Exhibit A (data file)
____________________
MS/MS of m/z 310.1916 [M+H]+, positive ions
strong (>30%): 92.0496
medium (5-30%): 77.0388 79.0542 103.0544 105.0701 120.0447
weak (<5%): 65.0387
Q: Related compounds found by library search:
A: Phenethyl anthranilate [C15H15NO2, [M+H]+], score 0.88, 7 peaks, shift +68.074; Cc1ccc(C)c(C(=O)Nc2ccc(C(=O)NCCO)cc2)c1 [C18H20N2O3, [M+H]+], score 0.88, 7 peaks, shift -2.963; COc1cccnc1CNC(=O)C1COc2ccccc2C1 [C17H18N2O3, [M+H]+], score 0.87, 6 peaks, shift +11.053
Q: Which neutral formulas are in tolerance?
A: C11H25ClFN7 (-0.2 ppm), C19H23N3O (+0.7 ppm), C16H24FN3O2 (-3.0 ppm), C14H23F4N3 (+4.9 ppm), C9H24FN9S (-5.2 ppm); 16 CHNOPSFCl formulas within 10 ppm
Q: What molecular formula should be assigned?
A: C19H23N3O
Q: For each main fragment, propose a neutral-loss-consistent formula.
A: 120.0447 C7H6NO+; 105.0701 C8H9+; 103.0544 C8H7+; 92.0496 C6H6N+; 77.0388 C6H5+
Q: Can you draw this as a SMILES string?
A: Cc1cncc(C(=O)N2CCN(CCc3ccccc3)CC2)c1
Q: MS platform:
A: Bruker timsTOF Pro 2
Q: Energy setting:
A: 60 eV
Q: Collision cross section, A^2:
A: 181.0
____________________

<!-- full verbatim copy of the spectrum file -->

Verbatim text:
MS/MS of m/z 310.1916 [M+H]+, positive ions
strong (>30%): 92.0496
medium (5-30%): 77.0388 79.0542 103.0544 105.0701 120.0447
weak (<5%): 65.0387
Q: Related compounds found by library search:
A: Phenethyl anthranilate [C15H15NO2, [M+H]+], score 0.88, 7 peaks, shift +68.074; Cc1ccc(C)c(C(=O)Nc2ccc(C(=O)NCCO)cc2)c1 [C18H20N2O3, [M+H]+], score 0.88, 7 peaks, shift -2.963; COc1cccnc1CNC(=O)C1COc2ccccc2C1 [C17H18N2O3, [M+H]+], score 0.87, 6 peaks, shift +11.053
Q: Which neutral formulas are in tolerance?
A: C11H25ClFN7 (-0.2 ppm), C19H23N3O (+0.7 ppm), C16H24FN3O2 (-3.0 ppm), C14H23F4N3 (+4.9 ppm), C9H24FN9S (-5.2 ppm); 16 CHNOPSFCl formulas within 10 ppm
Q: What molecular formula should be assigned?
A: C19H23N3O
Q: For each main fragment, propose a neutral-loss-consistent formula.
A: 120.0447 C7H6NO+; 105.0701 C8H9+; 103.0544 C8H7+; 92.0496 C6H6N+; 77.0388 C6H5+
Q: Can you draw this as a SMILES string?
A: Cc1cncc(C(=O)N2CCN(CCc3ccccc3)CC2)c1
Q: MS platform:
A: Bruker timsTOF Pro 2
Q: Energy setting:
A: 60 eV
Q: Collision cross section, A^2:
A: 181.0